Jobs, not war, the main concern

  • AseanPlus News
  • Tuesday, 18 Feb 2003

WAR clouds may be gathering over Iraq, but in Singapore most people's main concern is keeping afloat during these tough economic times. 

With the recession threatening their livelihoods, a war 7,000km away in the Middle East is just another blip in these hard times, said most of the 30 people interviewed by The Straits Times

Accounts manager Vincent Ching, 32, said: “I don't think the war is going to affect Singapore very much. We're already in such bad shape.” 

And a production manager Wilson Lee, 40, said: “I'm more worried about losing my job.” 

TOUGH TIMES: A worker polishing a bank logo in Singapore. Most Singaporeans are more concerned on keeping afloat in these tough economic times than the looming war in Iraq.- AFPpic

But there is some concern that a protracted war will hurt the economy even more, push up prices and threaten jobs. 

Results of a Straits Times Interactive poll tell a similar story. Nearly half of the 238 respondents said they were not doing much of anything to prepare for a possible war. 

The most they would do, some said, was curb spending. That was why Andrew Wee, a 29-year-old sales executive, decided against “one of those attractive car loans.” 

“Oil prices are probably going to skyrocket. If I'm left without a job after the war, I'd be in big trouble,” he said.  

Never mind those assurances that Singapore has enough in stock. 

Fear of impending war usually push up gold prices, the “safe” wartime commodity. 

In Malaysia, crowds have been flocking to jewellery shops though prices are at a seven-year high of RM50 (S$23) a gram. 

There has been no rush in Singapore, where gold retails at a steady $23.50 a gram. 

In financial markets, most people are holding back. “It's wait and see,” said Lim Jit Soon, an analyst and research head with Salomon Smith Barney Singapore.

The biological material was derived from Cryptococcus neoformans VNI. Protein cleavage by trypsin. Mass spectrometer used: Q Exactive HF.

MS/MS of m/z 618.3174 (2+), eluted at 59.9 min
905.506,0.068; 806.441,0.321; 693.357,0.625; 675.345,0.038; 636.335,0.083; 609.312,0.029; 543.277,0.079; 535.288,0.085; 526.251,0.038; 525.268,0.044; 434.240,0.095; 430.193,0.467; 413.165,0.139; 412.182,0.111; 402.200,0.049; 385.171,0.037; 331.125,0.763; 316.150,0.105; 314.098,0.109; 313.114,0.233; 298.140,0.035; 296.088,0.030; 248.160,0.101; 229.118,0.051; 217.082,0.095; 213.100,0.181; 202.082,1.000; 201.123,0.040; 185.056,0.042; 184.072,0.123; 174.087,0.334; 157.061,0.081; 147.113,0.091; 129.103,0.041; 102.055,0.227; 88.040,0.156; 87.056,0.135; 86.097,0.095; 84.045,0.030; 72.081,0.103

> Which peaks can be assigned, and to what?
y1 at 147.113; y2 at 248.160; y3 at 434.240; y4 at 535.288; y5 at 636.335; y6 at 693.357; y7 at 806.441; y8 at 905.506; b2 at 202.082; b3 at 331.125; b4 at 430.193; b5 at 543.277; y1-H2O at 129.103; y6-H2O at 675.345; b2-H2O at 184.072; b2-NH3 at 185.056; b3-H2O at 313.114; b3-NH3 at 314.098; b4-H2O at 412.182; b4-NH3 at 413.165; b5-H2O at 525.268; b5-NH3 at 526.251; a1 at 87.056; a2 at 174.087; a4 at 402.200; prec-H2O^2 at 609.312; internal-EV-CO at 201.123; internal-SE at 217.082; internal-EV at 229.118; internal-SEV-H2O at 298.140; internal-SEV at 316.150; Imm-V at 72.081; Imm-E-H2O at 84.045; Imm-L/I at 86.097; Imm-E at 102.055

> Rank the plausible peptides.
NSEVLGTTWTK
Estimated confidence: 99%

And there has been no panic buying of essentials. 

Richard Chee, director of Tong Seng Produce, one of Singapore's major rice importers, said: “So far, the people we send out to observe the buying patterns of housewives say they are not stockpiling.” 

But this could change. 

In 1991, people rushed to stockpile such items only after the Gulf War broke out. At some shops, demand for rice tripled. 

Tong Seng is bringing in 20% more stock, just in case. 

Singapore's No 1 grocer, NTUC FairPrice, said supplies will not run out. 

Its spokesman said: “We have quite a few major suppliers of oil, and we always have a rice stockpile.” 

Many people are still travelling, travel agents report, while Ananda Travel said Turkey continues to sell well, with 10 groups travelling there over the Chinese New Year. 

Singapore Airlines, which flies to Saudi Arabia, Dubai and Cairo, says its flight paths will avoid any war zone. 

A spokesman said: “If hostilities begin in Iraq, we will ensure that our flight paths to the Middle East and Europe avoid areas of conflict.” – The Straits Times/Asia News Network  

  • Another perspective from The Straits Times, a partner of Asia News Network. 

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